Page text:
I suppose this would have been OK if the film was shown in the context of Soviet propaganda. It is not. Instead we are told “Zangezur was a trendsetter for Armenian revolutionary drama, and the soundtrack by Aram Khachaturian features folkloric songs, a march, and two beautifully lyrical interludes.” We are also told “Known as the father of Armenian cinema, Hamo Bek-Nazaryan (1892–1965) stands with Eisenstein, Pudovkin, and Dovzhenko in the history of cinema. A popular actor in pre-Revolutionary Russian film, he was also a founder of the Hayfilm (Armenfilm) studio in Yerevan.” No mention whatsoever of the film’s original intent is made.
And here’s the kicker – it was tagged as being supported by the embassy of the RoA! Have these people no sense of public relations? Why would they endorse something that undercuts a key figure in the very existence of the state they represent? The state that regained its independence from the very authorities that made the propaganda film… Plus, given recent efforts to demonize Nzhdeh by Azerbaijan, something like this plays right into Baku’s hands.
I realize Yerevan is in no position to fund public relations activities in the same lavish manner as Azerbaijan and Turkey do. But the ANCA in Washington is a good source of advice on this front. The embassy should use it and other similar resources to avoid gaffes such as supporting the screening of this film.
Please, contact the embassy and express your dismay and displeasure about this episode and request they be more astute in the future.
Generally, be on the alert for propaganda attacks against us and inform our advocacy organizations and media if you do discover any. That’s how the most successful groups in the U.S. keep their concerns and issues at the forefront of the country’s agenda.
In re: The embassy should use it(THE ANCA) and other similar resources to avoid gaffes such as supporting the screening of this film. Garen haven’t you realized that RoA governments have been against Armenians(by that I mean Haygagan bedakanutyun) since bolshevik revolution of 1920.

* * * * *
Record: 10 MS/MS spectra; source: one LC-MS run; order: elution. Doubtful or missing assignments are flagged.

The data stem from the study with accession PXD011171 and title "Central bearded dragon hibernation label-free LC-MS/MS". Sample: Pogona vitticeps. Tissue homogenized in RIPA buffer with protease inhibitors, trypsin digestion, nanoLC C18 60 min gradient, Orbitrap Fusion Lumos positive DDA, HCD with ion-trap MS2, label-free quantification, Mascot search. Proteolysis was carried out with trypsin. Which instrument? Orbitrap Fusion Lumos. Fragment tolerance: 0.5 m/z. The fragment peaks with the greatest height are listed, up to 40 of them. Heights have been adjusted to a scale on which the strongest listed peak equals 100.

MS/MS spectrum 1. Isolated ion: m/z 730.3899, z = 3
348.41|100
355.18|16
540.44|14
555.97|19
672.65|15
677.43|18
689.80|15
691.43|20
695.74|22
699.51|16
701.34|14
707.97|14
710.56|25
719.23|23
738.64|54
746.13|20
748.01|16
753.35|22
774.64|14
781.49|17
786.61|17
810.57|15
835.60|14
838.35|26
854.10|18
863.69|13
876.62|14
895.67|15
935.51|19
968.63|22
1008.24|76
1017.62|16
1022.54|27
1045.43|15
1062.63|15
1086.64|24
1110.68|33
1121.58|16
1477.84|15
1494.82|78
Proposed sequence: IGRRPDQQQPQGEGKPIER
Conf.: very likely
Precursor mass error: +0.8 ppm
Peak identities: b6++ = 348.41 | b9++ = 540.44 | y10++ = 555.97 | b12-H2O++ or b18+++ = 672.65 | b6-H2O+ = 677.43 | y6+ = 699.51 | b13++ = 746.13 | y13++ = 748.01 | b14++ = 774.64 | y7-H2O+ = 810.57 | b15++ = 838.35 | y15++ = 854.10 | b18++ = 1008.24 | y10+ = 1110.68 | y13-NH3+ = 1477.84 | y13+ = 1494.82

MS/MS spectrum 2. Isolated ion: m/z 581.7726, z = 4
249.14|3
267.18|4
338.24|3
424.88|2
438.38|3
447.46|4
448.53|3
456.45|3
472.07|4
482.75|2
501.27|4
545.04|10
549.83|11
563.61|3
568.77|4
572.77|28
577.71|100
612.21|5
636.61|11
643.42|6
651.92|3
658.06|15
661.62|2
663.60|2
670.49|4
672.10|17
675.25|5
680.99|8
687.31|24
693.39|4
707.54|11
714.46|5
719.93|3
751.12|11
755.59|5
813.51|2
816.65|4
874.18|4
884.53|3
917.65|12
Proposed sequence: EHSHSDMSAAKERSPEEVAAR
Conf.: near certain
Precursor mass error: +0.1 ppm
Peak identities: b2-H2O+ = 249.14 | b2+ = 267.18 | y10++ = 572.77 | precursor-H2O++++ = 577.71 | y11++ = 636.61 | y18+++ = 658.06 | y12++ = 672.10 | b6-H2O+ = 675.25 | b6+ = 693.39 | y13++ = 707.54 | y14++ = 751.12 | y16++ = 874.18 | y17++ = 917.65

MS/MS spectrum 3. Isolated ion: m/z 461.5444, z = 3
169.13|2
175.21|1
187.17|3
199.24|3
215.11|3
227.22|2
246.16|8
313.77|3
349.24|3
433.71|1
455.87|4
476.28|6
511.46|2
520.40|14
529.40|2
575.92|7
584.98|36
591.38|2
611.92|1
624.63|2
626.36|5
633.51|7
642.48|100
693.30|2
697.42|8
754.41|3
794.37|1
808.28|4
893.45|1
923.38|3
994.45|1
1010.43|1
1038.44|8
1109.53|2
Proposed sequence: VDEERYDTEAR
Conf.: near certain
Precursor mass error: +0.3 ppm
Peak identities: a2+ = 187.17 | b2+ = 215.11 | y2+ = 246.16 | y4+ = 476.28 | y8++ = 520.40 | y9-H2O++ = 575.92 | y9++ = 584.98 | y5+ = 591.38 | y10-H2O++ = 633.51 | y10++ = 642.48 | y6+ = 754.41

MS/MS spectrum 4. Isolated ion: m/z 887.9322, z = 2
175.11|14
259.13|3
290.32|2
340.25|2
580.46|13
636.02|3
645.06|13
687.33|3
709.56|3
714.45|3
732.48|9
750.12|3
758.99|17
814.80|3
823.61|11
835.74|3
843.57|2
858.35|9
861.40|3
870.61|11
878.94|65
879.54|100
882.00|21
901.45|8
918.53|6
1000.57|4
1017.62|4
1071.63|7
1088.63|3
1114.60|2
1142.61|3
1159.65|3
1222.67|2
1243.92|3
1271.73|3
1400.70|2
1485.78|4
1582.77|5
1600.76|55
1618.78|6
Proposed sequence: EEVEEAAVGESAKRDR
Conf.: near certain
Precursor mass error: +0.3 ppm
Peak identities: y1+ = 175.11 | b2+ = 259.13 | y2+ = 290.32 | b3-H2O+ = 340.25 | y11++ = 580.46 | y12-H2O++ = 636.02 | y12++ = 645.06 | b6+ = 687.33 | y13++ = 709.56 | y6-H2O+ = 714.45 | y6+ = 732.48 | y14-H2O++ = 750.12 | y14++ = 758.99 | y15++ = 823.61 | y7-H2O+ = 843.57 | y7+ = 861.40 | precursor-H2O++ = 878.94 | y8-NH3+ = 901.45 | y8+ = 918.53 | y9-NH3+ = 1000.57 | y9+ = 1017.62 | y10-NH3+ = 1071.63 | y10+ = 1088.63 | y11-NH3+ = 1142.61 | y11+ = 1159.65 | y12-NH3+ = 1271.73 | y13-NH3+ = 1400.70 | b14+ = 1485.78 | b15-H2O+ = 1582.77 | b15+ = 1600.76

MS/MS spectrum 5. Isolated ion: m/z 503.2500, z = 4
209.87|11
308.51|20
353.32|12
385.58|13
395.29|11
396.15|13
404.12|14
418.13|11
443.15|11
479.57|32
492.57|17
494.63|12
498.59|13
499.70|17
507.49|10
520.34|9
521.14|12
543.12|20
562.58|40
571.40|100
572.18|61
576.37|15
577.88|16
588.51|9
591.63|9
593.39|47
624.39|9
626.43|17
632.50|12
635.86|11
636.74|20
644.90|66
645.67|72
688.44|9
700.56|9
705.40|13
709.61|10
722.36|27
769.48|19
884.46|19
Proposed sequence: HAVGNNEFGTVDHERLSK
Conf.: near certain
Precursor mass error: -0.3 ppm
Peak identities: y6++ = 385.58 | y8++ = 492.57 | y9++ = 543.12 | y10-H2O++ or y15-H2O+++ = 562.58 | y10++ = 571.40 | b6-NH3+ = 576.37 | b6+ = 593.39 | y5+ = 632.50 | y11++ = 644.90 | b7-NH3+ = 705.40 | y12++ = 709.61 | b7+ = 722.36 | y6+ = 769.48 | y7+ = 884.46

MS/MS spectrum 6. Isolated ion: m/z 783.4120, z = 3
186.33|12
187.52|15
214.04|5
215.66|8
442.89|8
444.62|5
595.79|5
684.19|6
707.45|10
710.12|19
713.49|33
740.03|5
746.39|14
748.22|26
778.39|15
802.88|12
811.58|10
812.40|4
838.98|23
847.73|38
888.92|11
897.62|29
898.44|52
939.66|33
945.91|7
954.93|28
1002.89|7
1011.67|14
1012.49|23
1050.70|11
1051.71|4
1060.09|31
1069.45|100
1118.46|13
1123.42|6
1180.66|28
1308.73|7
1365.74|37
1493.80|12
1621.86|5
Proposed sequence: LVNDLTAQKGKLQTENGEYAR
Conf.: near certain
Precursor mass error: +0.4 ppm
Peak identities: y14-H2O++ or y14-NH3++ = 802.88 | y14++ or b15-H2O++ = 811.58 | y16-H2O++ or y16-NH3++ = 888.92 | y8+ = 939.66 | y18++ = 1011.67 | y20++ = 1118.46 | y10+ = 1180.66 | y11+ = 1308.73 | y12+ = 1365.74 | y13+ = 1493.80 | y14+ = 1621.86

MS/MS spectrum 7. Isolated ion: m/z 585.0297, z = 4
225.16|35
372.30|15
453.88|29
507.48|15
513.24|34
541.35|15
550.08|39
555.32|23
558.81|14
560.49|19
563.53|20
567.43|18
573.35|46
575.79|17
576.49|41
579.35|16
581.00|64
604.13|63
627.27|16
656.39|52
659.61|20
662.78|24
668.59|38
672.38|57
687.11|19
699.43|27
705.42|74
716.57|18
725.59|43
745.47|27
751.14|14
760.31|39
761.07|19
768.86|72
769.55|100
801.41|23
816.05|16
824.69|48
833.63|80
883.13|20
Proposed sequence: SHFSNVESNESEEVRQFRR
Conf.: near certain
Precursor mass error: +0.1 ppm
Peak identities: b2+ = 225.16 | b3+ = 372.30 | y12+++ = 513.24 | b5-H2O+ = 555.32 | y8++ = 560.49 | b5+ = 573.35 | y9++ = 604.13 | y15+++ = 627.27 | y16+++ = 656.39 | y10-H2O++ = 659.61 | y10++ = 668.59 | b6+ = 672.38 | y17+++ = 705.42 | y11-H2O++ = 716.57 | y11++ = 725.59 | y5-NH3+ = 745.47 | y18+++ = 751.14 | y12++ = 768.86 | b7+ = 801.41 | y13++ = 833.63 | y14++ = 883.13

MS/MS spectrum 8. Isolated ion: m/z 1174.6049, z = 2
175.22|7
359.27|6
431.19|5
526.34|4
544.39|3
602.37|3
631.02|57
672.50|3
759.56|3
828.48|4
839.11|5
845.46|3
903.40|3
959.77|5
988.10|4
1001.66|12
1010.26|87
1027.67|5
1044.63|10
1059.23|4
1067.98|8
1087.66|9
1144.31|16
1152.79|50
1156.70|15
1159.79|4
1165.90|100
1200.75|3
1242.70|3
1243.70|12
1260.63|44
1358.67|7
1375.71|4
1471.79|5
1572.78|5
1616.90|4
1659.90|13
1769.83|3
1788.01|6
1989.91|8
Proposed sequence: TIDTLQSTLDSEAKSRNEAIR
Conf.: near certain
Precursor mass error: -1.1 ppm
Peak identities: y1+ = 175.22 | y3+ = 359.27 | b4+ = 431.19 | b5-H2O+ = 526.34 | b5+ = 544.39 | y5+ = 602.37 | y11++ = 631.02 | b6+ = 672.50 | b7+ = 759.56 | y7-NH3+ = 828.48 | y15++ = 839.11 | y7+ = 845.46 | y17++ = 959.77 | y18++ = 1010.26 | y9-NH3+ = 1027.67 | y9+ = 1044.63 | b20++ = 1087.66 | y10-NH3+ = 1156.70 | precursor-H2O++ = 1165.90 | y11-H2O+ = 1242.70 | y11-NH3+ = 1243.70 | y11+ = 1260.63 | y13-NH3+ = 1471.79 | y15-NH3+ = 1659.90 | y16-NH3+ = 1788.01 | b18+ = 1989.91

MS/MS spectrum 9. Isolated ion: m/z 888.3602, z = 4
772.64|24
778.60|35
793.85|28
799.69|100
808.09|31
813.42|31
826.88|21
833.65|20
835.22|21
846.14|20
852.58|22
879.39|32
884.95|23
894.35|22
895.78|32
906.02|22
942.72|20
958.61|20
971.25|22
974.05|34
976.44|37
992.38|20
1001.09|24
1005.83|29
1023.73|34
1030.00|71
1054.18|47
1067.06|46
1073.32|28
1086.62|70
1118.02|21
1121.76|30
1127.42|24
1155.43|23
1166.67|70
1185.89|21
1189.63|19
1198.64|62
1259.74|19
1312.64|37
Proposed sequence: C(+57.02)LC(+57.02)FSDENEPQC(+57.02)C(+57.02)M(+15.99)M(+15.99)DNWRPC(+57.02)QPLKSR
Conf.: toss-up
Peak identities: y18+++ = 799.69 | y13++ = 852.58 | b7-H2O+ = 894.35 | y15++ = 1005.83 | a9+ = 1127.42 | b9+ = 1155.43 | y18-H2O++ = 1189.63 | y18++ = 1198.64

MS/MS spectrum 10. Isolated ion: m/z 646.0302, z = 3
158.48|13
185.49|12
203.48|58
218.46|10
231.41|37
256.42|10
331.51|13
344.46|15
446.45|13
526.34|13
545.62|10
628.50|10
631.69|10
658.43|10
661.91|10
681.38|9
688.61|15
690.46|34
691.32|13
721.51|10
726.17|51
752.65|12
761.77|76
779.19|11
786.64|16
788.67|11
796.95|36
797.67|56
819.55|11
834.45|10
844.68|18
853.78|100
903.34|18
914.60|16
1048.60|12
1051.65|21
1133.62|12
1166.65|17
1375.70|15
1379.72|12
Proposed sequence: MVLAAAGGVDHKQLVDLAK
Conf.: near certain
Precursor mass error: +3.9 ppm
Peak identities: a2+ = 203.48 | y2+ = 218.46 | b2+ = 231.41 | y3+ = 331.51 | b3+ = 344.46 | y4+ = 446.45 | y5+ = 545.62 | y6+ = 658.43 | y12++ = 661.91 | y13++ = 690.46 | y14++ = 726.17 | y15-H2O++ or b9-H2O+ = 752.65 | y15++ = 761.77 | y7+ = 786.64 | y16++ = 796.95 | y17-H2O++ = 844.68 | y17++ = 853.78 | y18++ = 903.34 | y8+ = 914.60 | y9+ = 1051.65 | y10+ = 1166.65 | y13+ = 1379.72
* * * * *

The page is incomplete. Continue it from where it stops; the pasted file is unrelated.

it will be pragmatic and logical of, the Republic of Armenia to cooperate with ANCA. the latter, with the help of its grassroots, is the only “well oiled machine” to correct the wrong propaganda of Azerbaijan.
It’s shocking that “Foreign Policy” has furnished well-known anti-Armenian propagandist Brenda Shaffer with space to spout her usual lies. How could “FP” Editor Jonathan Tepperman be unaware that “The New York Times” (“FP” is published in N.Y) had exposed Shaffer as closely linked to the Aliev regime and thus without credibility when she writes about Armenia, Artsakh, and Azerbaijan. Then I discovered Shaffer had studied and taught in Israel and had worked as a policy analyst for the Government of Israel. Tepperman was a reporter in Israel. Does their relationship go back to Israel? People who follow the U.S and Israeli coverage of the Armenian/Azeri conflict have noted that a number of Israeli writers and North American journalists with Jewish background have launched an anti-Armenian campaign in recent years in support of Azerbaijan. They want to show to the Azeris the collateral benefits of cooperating with Israel. So Shaffer’s article isn’t about Armenians or Azeris: it’s about advancing Israeli strategic and commercial interests. Svante is of the same ilk as Shaffer.